Harv currently writes for Abstract Sports, the Sports History Network, and the magazine Gridiron Greats. Harv wrote the published book "Pro Football's Most Passionate Fans" and as a professional writer has had articles published in an array of sports publications.
UFC 246: Cowboy Takes a Dive
With UFC 246 in the books, now that the smoke has cleared there is a bad smell from the result of the main event that pitted the return of Conor McGregor taking on Donald “Cowboy” Cerrone. With a fight that lasted just 40 seconds, many fans are accusing Cerrone of taking a dive and handing the victory to McGregor.
I’m one of those fans and before anyone shouts out “conspiracy theory” or thinks I’m crazy for believing this fight was a farce, there are several facts to consider. I give you bullet points that make the result of this bout suspicious and at least a bit of a head-scratcher. I’m a strong believer in “where’s there smoke, there’s fire.” At UFC 246 in the main event there is no question there was smoke.
- Back in December, Donald Cerrone was being interviewed by Damon Martin of MMA Fighting. He was asked if he would ever lay down in a fight. Now I ask you, why would someone pose that question to a fighter? It was almost like he was assuming this stunt might just happen at UFC 246. Cerrone’s response was this:
- "Hell no, I'm not bowing down. There's a bunch of s--t going around, people keep telling me 'I heard you're getting paid to take a dive.' There wouldn’t be enough money in the world for someone to pay me to take a dive. I could never look myself in the mirror if somebody paid me to take a dive. S--t, never happen.”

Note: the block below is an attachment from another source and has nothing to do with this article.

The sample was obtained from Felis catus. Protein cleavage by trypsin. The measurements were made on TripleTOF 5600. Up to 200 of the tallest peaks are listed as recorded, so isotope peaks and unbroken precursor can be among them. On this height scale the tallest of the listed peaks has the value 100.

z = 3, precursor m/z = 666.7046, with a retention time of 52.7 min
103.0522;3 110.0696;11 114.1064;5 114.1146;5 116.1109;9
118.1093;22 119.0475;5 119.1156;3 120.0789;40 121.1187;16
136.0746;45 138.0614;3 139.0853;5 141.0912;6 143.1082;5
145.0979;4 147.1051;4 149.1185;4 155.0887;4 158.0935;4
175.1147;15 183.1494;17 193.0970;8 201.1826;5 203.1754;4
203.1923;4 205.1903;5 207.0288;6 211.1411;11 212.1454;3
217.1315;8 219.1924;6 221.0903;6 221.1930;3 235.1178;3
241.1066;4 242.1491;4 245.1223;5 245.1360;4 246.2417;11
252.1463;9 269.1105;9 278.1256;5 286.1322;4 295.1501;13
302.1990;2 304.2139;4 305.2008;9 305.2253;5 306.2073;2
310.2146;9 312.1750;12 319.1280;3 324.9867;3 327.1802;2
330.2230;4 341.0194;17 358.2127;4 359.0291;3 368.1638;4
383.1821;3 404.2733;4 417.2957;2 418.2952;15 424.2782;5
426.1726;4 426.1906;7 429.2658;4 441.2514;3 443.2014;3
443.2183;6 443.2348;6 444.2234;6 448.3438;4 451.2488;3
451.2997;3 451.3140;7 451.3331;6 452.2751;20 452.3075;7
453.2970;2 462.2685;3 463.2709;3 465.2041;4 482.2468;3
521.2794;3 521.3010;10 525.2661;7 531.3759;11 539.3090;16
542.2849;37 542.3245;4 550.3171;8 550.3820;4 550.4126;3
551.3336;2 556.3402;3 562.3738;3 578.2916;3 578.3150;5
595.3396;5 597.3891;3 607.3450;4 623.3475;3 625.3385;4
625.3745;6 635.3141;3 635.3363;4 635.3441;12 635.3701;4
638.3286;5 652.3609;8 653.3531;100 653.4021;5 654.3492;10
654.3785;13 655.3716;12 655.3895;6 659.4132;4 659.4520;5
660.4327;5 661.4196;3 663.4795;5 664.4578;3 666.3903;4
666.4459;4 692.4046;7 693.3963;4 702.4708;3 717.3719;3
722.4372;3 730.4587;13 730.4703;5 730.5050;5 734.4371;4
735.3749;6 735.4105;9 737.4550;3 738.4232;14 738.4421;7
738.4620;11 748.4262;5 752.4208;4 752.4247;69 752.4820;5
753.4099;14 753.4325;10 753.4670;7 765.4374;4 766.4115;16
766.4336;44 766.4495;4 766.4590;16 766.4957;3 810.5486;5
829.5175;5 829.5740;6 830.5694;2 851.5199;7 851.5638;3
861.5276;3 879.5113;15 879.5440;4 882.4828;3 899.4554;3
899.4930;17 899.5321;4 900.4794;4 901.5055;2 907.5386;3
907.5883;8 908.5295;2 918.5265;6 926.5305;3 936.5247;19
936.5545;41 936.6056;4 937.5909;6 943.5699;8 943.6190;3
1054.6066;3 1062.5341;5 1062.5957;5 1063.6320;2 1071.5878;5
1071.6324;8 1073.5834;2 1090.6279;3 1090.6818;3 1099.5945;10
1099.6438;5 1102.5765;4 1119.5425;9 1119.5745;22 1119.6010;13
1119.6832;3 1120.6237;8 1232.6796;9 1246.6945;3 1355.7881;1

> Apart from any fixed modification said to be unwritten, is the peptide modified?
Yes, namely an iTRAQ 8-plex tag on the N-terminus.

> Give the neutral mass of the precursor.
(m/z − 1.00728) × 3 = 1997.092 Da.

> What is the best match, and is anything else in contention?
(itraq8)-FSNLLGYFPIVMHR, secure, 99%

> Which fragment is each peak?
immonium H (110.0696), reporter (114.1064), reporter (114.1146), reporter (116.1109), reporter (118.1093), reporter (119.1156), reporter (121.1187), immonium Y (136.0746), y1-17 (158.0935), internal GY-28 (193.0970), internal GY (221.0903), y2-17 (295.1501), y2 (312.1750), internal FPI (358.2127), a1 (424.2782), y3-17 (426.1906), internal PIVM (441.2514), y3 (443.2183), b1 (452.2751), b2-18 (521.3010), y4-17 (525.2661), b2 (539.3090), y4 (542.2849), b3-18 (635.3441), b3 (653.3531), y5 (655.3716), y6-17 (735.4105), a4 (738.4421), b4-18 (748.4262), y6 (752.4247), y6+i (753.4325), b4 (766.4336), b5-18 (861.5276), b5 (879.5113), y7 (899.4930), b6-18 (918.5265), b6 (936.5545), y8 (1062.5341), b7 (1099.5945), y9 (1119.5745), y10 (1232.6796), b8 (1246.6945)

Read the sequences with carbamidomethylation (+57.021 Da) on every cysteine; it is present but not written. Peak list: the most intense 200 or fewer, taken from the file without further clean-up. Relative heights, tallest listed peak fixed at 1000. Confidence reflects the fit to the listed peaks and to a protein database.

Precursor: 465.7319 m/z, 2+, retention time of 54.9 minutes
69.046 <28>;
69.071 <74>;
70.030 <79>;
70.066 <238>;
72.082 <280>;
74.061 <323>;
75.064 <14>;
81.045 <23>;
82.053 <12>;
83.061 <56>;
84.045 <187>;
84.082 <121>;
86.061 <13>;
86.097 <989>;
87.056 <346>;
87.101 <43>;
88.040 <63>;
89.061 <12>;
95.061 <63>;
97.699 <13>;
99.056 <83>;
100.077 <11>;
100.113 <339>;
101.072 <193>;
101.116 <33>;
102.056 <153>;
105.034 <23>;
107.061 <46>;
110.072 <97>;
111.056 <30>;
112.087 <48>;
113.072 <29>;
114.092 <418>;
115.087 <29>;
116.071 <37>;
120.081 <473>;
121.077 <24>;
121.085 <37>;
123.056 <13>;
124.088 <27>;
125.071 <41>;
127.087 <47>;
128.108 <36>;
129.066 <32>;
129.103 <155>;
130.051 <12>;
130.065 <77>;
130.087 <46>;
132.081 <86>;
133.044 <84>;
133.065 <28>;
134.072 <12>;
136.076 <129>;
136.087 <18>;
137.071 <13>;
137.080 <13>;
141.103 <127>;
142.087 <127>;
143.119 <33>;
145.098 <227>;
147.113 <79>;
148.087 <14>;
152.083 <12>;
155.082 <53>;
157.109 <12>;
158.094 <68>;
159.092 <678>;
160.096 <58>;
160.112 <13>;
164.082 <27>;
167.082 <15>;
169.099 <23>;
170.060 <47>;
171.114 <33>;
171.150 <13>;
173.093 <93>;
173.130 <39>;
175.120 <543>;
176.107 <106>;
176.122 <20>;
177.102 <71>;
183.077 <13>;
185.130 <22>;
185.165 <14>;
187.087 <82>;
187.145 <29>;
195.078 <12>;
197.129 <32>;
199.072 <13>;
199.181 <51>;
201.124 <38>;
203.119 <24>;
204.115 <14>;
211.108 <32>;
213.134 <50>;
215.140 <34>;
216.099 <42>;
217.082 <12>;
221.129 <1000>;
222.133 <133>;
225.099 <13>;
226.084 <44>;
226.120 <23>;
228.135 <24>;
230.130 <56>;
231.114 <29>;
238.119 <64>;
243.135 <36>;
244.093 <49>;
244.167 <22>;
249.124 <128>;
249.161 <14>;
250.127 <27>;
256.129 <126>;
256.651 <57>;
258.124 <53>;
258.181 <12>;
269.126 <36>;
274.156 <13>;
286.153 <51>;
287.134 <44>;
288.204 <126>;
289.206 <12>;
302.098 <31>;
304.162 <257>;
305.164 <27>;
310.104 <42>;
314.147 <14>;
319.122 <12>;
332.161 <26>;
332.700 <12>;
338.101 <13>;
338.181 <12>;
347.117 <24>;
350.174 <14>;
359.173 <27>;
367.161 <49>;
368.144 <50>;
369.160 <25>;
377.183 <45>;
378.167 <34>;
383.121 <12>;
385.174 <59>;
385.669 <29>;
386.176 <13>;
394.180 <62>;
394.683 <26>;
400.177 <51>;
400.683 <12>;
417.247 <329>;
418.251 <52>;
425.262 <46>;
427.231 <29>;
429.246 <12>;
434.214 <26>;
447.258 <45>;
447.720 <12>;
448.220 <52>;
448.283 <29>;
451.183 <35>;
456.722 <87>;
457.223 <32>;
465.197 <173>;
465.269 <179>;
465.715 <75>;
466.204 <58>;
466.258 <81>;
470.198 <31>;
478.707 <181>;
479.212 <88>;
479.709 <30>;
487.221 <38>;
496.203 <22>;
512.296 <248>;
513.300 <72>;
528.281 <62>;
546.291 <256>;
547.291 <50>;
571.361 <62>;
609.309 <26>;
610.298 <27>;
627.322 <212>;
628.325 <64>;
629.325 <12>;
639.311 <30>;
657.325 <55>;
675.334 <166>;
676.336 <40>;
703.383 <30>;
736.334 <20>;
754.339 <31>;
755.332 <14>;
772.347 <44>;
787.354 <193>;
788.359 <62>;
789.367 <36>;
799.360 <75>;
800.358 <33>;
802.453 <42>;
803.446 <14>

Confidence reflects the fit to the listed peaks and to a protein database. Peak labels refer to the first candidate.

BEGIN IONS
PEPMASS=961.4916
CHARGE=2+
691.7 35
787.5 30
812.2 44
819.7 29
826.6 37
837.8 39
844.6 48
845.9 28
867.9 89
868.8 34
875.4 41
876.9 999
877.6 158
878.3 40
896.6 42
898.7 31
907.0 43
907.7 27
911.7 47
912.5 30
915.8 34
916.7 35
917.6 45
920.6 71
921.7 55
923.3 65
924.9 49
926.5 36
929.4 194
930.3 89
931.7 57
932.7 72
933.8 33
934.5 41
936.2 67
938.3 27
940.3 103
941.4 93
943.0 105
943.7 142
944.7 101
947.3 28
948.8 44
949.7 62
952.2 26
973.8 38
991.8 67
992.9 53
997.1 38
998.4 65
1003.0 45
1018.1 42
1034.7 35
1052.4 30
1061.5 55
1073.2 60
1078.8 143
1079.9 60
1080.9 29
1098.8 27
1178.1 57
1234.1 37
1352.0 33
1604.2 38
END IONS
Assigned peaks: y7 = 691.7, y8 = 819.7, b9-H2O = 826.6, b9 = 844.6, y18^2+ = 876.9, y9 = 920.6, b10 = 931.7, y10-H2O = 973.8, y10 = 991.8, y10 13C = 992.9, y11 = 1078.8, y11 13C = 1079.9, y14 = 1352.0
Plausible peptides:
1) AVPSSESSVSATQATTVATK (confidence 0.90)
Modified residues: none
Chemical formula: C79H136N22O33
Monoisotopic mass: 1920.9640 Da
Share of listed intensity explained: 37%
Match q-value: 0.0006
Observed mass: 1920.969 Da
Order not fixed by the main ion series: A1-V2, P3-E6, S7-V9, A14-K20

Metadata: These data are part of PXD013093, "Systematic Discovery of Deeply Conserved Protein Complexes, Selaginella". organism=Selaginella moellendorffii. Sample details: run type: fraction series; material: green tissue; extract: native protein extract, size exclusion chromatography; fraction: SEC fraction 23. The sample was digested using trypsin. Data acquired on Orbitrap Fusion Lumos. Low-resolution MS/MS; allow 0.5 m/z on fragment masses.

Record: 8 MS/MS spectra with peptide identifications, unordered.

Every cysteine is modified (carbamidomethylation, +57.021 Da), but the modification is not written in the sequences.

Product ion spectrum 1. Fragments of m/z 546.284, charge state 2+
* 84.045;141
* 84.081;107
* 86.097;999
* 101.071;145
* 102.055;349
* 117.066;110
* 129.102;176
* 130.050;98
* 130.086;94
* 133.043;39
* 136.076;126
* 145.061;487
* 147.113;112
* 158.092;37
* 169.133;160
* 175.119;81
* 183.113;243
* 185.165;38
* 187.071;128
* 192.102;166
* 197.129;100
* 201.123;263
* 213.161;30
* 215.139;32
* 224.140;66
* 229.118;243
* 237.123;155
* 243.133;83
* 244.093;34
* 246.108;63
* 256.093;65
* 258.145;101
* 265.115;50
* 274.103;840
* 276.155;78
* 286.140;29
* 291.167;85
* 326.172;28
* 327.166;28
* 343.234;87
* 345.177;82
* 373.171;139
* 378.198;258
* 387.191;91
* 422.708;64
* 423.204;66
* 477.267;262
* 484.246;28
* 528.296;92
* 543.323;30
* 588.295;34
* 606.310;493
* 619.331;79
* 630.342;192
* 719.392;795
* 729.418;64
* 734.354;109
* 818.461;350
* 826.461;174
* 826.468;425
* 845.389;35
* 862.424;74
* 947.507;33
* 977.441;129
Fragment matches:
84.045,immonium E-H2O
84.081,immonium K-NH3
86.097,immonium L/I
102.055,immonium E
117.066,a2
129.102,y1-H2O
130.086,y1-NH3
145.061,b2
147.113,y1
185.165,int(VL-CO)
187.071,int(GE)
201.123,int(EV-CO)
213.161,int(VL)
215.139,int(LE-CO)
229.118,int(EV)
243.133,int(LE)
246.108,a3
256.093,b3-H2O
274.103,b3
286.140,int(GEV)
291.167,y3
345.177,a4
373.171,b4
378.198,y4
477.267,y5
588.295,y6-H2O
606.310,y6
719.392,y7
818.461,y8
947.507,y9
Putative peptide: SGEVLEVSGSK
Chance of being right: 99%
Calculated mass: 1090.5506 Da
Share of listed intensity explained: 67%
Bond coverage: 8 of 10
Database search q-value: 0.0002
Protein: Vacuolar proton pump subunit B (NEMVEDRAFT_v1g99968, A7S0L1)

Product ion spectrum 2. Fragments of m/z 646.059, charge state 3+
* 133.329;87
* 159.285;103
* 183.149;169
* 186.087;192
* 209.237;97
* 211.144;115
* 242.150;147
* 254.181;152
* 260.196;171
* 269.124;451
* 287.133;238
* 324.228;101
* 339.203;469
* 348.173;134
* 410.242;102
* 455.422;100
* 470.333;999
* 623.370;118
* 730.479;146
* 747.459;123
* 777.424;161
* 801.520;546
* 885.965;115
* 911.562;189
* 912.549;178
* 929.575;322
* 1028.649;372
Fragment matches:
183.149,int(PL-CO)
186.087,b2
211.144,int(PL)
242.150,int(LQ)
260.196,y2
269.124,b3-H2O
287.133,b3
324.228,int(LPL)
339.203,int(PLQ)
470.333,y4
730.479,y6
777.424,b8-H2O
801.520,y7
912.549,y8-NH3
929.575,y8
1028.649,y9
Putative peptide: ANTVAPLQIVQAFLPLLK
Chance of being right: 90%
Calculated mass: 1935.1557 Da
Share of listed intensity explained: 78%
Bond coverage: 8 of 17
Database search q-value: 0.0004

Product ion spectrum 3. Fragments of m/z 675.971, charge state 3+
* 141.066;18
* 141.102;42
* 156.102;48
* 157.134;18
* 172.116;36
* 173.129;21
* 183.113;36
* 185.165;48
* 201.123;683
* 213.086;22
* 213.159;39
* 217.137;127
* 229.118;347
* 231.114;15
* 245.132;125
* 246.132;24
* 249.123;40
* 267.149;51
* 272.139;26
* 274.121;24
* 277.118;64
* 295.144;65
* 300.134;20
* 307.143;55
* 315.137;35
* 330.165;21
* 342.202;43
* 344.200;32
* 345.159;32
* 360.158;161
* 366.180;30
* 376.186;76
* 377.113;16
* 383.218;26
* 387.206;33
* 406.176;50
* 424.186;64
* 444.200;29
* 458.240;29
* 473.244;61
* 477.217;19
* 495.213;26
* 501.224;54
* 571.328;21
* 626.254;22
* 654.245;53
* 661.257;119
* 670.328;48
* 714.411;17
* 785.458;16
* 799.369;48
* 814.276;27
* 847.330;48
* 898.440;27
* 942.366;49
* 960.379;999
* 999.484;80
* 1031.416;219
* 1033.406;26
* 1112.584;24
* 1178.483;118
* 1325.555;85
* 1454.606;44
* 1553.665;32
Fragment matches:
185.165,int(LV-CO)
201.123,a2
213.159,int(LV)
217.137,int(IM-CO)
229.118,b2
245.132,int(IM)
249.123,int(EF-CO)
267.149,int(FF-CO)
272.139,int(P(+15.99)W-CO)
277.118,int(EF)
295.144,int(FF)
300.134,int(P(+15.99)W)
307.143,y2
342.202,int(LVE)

- With the previous commentary on the books, think about Cerrone’s history. Sure he has lost and he’s been knocked out seven times and submitted once. But in those losses, he did not go down without a fight. He battled. He went toe-to-toe before succumbing. That, and Cowboy has mixed it up with some of the best fighters of his era:
- Justin Gaethje, Tony Ferguson, Al Iaquinta, Mike Perry, Leon Edwards, Yance Medeiros, Darren Till, Robbie Lawler, Jorge Masvidal, Matt Brown, Rick Story, Patrick Cote, Alex Oliveira, Rafael dos Anjos, Benson Henderson, Myles Jury, Eddie Alvarez, Jim Miller, Edson Barboza, Even Dunham, KJ Noons, Anthony Pettis, Melvin Guillard, Jeremy Stephens, Nate Diaz, and Jamie Varner.
- So with all that experience and the most victories in UFC history (36), 17 submissions and 10 knockouts, he can’t last more than 40 seconds with a fighter who had not fought in 15 months? In that quick 40 seconds, McGregor landed 20 strikes to the Cowboy’s one attempt that was a whiff.
- Donald Cerrone is known for his grappling, submission, and kicking talents. But before this fight went down, Cowboy made sure the world knew that his strategy for this fight would be to abandon his normal style and “see what McGregor has” by going toe-to-toe. That was a tip-off that he would take strikes so he could bow out quickly.
- Once the bell rang, and McGregor drew Cerrone in close, he began throwing his now infamous (and quite frankly borrowed from Nate Diaz) shoulder bumps. Cerrone used those and part of the excuse for losing but as the Irishman was lifting his shoulder to the face of Cerrone, Cowboy just took several of them without trying to avoid them or defend them. The fact that Cerrone did not fight this fight makes it very suspect. He’s normally a battler and has in the past showed a tough chin with tons of heart. Mysteriously that disappeared at UFC 246.